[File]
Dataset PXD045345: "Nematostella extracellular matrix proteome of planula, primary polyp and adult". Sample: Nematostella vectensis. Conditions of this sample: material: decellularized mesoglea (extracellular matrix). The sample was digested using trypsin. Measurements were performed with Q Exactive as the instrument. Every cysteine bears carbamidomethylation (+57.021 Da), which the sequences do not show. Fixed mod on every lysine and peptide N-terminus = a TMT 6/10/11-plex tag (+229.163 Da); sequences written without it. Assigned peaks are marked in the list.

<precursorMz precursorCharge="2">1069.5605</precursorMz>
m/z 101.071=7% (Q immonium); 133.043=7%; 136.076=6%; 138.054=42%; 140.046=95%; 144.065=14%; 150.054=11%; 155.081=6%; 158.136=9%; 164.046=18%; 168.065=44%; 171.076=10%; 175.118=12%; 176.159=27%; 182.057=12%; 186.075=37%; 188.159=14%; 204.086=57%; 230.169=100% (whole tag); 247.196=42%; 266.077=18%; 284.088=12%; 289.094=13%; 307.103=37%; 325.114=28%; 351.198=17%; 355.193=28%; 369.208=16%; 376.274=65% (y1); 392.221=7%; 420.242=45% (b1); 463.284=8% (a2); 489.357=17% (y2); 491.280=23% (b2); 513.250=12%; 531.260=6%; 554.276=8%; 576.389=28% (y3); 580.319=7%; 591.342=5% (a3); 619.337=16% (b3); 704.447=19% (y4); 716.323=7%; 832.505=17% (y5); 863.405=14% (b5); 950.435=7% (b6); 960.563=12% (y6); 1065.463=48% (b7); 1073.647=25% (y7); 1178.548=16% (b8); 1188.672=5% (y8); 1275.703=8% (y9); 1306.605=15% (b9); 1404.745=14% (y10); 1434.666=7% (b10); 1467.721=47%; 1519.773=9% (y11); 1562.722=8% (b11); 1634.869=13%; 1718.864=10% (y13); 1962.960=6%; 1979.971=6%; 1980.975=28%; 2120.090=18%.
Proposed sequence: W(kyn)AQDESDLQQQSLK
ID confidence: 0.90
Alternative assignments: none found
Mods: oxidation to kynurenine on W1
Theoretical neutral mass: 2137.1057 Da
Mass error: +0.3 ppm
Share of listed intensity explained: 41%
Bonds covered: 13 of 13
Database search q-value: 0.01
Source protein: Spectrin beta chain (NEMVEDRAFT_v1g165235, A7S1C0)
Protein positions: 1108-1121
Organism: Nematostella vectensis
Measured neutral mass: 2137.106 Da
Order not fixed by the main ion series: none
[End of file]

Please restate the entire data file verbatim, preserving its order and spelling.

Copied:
Dataset PXD045345: "Nematostella extracellular matrix proteome of planula, primary polyp and adult". Sample: Nematostella vectensis. Conditions of this sample: material: decellularized mesoglea (extracellular matrix). The sample was digested using trypsin. Measurements were performed with Q Exactive as the instrument. Every cysteine bears carbamidomethylation (+57.021 Da), which the sequences do not show. Fixed mod on every lysine and peptide N-terminus = a TMT 6/10/11-plex tag (+229.163 Da); sequences written without it. Assigned peaks are marked in the list.

<precursorMz precursorCharge="2">1069.5605</precursorMz>
m/z 101.071=7% (Q immonium); 133.043=7%; 136.076=6%; 138.054=42%; 140.046=95%; 144.065=14%; 150.054=11%; 155.081=6%; 158.136=9%; 164.046=18%; 168.065=44%; 171.076=10%; 175.118=12%; 176.159=27%; 182.057=12%; 186.075=37%; 188.159=14%; 204.086=57%; 230.169=100% (whole tag); 247.196=42%; 266.077=18%; 284.088=12%; 289.094=13%; 307.103=37%; 325.114=28%; 351.198=17%; 355.193=28%; 369.208=16%; 376.274=65% (y1); 392.221=7%; 420.242=45% (b1); 463.284=8% (a2); 489.357=17% (y2); 491.280=23% (b2); 513.250=12%; 531.260=6%; 554.276=8%; 576.389=28% (y3); 580.319=7%; 591.342=5% (a3); 619.337=16% (b3); 704.447=19% (y4); 716.323=7%; 832.505=17% (y5); 863.405=14% (b5); 950.435=7% (b6); 960.563=12% (y6); 1065.463=48% (b7); 1073.647=25% (y7); 1178.548=16% (b8); 1188.672=5% (y8); 1275.703=8% (y9); 1306.605=15% (b9); 1404.745=14% (y10); 1434.666=7% (b10); 1467.721=47%; 1519.773=9% (y11); 1562.722=8% (b11); 1634.869=13%; 1718.864=10% (y13); 1962.960=6%; 1979.971=6%; 1980.975=28%; 2120.090=18%.
Proposed sequence: W(kyn)AQDESDLQQQSLK
ID confidence: 0.90
Alternative assignments: none found
Mods: oxidation to kynurenine on W1
Theoretical neutral mass: 2137.1057 Da
Mass error: +0.3 ppm
Share of listed intensity explained: 41%
Bonds covered: 13 of 13
Database search q-value: 0.01
Source protein: Spectrin beta chain (NEMVEDRAFT_v1g165235, A7S1C0)
Protein positions: 1108-1121
Organism: Nematostella vectensis
Measured neutral mass: 2137.106 Da
Order not fixed by the main ion series: none